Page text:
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Star Lore of the Constellations:  Andromeda, The Princess - by Deborah Houlding




Notable stars in Andromeda: Epoch 2000
Longitude Name Nature Mag. Position Lat. Dec.
14 Ari 18 Alpheratz Venus 2.2 Head of figure 26N 29N
27 Ari 51 Vertex MarsMoon 4.8 North of head 33N 41N
00 Tau 24 Mirach Venus 2.4 Left thigh 26N 36N
14 Tau 14 Almach Venus 2.3 Left foot 28N 42N


The myth of Andromeda claims that her mother, Queen Cassiopeia, was so proud of her daughter's beauty that she boasted it surpassed even that of the nymphs of the sea. Such arrogance offended the gods, who released floods in retribution and threatened to destroy the kingdom. Andromeda was chained to a rock by the sea upon the orders of her father, Cepheus, in the hope that her sacirfice to the sea-monster Cetus would appease the gods of the sea. Whilst awaiting her fearful fate, the princess was heroically rescued by Perseus who exposed to Cetus the decapitated head of Medusa - a sight so horrifying and morbid that the monster turned to stone.

The usual representation of the constellation figure depicts Andromeda as a sacrificial victim chained to the rocks, and it was in the act of imprisonment and sacrifice that Manilius saw its astrological significance. The influence of Andromeda upon those born at its rising is to create natives who would imprison others or profit from captivity or execution:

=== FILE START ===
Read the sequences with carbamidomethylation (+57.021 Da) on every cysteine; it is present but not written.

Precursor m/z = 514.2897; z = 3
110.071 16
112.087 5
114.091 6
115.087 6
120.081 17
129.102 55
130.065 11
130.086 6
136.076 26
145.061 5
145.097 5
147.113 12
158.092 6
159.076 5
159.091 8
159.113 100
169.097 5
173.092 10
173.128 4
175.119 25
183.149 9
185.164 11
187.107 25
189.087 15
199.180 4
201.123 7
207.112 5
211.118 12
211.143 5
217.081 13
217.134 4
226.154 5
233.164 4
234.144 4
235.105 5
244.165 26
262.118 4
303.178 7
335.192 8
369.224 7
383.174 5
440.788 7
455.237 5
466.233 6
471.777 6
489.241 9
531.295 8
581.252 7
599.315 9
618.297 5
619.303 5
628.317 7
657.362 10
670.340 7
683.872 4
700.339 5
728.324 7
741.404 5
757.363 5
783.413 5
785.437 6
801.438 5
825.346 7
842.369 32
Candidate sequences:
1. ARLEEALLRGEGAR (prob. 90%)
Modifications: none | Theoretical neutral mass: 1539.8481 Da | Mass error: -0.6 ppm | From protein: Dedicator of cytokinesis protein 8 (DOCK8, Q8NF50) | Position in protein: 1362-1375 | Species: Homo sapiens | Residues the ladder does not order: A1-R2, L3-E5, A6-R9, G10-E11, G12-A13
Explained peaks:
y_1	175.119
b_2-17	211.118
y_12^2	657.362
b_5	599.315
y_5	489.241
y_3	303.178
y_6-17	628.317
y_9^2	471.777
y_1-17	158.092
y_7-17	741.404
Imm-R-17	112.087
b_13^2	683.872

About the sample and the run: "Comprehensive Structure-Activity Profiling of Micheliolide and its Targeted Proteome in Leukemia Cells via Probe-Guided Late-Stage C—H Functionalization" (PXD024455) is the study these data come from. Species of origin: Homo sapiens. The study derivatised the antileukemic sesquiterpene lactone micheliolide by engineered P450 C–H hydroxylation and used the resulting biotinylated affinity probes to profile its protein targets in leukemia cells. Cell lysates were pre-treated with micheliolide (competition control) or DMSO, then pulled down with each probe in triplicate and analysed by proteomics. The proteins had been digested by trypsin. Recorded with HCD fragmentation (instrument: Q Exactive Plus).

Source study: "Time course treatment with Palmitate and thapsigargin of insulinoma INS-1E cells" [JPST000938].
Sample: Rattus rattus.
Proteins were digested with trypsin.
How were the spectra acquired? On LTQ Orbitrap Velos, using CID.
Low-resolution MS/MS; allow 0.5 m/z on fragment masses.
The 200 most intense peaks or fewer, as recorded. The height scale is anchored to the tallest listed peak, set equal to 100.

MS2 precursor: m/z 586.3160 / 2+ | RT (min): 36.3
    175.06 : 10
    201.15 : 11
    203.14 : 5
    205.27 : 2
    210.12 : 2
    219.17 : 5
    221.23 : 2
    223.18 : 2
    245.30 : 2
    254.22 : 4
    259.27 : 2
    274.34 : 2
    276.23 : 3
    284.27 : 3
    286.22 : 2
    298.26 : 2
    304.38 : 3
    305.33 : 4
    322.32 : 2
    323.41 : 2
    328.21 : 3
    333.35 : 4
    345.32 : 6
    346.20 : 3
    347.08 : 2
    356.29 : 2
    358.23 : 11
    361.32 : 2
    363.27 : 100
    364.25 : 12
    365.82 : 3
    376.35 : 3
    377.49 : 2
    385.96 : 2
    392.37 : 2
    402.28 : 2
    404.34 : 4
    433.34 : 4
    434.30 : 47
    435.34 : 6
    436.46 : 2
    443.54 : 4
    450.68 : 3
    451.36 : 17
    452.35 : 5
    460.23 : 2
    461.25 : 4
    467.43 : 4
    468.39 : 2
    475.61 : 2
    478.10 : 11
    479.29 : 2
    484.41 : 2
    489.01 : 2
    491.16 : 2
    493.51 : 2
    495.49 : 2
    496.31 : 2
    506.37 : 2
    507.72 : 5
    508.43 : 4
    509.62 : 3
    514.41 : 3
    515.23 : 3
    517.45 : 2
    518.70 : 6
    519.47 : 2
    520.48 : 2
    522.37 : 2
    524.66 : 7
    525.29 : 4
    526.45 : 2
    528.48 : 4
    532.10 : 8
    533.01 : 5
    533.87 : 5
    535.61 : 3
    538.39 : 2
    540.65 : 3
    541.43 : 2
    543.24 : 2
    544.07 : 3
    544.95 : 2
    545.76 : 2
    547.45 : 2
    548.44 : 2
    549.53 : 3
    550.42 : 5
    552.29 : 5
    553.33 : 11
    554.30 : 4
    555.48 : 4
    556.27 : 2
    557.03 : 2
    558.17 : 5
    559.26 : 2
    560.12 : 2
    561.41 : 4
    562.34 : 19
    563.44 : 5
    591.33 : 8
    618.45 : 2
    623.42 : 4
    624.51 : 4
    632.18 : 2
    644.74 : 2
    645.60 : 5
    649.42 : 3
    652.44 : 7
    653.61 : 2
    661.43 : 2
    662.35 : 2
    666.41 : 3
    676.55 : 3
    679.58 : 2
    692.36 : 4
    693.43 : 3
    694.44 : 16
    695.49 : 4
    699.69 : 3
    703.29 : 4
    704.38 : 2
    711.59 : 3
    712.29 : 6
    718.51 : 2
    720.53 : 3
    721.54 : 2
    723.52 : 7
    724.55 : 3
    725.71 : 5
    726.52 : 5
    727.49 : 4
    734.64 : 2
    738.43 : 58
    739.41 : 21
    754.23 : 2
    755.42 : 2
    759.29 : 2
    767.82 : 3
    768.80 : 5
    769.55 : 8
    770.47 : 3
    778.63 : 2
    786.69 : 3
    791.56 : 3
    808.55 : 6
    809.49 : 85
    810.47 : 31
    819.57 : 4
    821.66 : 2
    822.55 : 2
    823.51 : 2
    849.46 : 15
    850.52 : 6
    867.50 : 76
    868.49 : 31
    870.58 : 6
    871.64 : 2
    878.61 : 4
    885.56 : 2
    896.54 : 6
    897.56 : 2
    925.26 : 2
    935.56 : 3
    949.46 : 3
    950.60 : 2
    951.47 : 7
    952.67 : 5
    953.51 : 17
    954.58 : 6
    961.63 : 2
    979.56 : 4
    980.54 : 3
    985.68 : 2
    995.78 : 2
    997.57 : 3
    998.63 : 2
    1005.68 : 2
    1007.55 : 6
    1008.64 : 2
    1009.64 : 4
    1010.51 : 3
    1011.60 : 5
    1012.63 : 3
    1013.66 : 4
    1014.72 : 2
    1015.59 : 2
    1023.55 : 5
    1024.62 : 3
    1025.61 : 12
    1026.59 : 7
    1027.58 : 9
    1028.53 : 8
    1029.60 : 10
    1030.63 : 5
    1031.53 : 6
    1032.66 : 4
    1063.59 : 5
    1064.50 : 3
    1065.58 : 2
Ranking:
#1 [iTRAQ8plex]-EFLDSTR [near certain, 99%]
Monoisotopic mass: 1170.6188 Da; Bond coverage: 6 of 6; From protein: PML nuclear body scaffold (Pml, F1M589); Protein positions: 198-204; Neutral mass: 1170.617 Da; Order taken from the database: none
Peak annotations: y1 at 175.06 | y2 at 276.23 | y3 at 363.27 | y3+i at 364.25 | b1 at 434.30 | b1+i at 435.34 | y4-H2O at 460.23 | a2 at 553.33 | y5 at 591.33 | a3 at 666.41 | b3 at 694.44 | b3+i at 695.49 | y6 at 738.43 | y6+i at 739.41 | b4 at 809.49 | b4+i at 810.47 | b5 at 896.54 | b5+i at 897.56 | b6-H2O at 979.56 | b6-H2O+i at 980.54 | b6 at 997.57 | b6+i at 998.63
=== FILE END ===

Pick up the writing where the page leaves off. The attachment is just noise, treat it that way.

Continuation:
The man whose birth coincides with the rising of Andromeda... will prove merciless, a dispenser of punishment, a warder of dungeons… From the same constellation comes the figure of the executioner, ready to take money for a speedy death and the rites of the funeral pyre... in short, a man who could have looked unmoved on Andromeda herself fettered to the rock. Governor of the imprisoned he occasionally becomes a fellow convict, chained to criminals so as to save them from execution. [1]


But although Ptolemy linked it with those who die by crucifixion, [2] and William Lilly associated it with death by hanging or decapitation when prominently placed with Mars, [3] Andromeda is generally considered to be a fortunate constellation, associated with the personal attributes of the princess herself. According to Ptolemy all of the stars within the figure are of the nature of Venus. [4]

The brightest star of the constellation is Alpheratz, a 2nd magnitude double star of white and purplish colour, located in the head. It has a very fortunate influence and is renowned for attributing honour, harmony, popularity and wealth. The name is derived from an Arabic phrase meaning 'The Horse's Navel' from a time in early Arabian astronomy when it was associated with the constellation Pegasus. In later Arabian astronomy taken from Ptolemy it was known as 'the Head of the Woman in Chains'[5] or more simply as 'Andromeda's Head' by Lilly and his contemporaries.